through her eyes

I’m a little late to the party. Of celebrating International Women’s Day, that is. In studying Luke 13:10-17 today, God showed me the tenderness of the situation of the severely bent-backed woman. I usually pay attention to the disagreement between Jesus and his opponents, so this was really moving to sit and stew in, to see what compassion Jesus had for the woman. What Jesus did to free sufferers is the ultimate world revolution to me. It trumps all feminist movements, by far, in history. Ever.

Part 1

She’s nameless. A face in the crowd, nothing much to notice about her, silent, she doesn’t make waves.

Every Sabbath day, she shuffles into the synagogue like the others. Hears an elder read from the scrolls. How she loved the words that rolled off his tongue and escaped his lips. How she enjoyed hearing about the coming of a king who would one day free them all and make the Jews a prominent people again. That would certainly remove one layer of discrimination. The other layers, not so easy. She’s Jewish, she’s poor, she’s a woman, she’s disabled, she lives alone. He rolls up the scroll, she files in line just like the others, reaches into her satchel for a few silver coins. She grips them a little more firmly than she should, but quickly shakes the thought out of her head. “I mustn’t hold this back from God,” she repeats to herself. She couldn’t quieten the other thought that lingered, contradictorily, “but why does it feel like He’s held back from me?”

She drops the coins into the wooden box at the front of the court, right in front of the watchful eyes of the synagogue leader. Not that she saw him. She doesn’t make eye contact, but she can feel his stare. Her eyes kept on the ground, her feet shuffle out. She can’t remember the last time she looked up at the sky to see clouds. On her way out, she smells the burning of an animal sacrifice. She’ll never be able to afford that, a few silver coins each week just has to do. There’s little work in this town for a hunchback. Besides, she couldn’t work for many hours before her back hurt so much that she had to stop altogether.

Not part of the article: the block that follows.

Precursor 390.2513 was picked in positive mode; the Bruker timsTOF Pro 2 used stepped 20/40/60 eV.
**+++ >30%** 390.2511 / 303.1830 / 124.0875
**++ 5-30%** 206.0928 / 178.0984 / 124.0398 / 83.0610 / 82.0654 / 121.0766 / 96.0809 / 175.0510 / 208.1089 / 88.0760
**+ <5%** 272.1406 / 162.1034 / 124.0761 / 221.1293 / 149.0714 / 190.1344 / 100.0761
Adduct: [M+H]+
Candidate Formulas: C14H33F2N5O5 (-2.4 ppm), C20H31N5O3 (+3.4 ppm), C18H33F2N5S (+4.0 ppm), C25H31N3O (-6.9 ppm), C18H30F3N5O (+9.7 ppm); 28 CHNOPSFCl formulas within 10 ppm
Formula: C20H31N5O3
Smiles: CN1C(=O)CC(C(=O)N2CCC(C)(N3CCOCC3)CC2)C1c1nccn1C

She passes through the market and buys a few simple ingredients to cook for one. Her son won’t be visiting her soon, he’s busy preparing for the arrival of her grandchild. For eighteen years she watched her son grow bigger, stronger, taller, until she could not see him from waist up. She was glad to welcome a little one into the family that she finally could see again.

As she pushes open the door to her home, she lets out a tiny sigh. It’s getting harder and harder to move around these days. What was it that elder was reading today about God’s covenant with Abraham, and why did this elder sound so different like all the others? In fact, he sounded much younger. His voice didn’t drone on and on like they usually would. There was something in the way he spoke that made it sound like he actually believed everything he read from the scrolls, as if these were his very own ideas. She grabs the broom lying against the wall and begins to tidy up at home, counting down the days till the next Sabbath day where she could go to the synagogue again, hopefully this new elder would be reading from the scrolls again.

to be continued…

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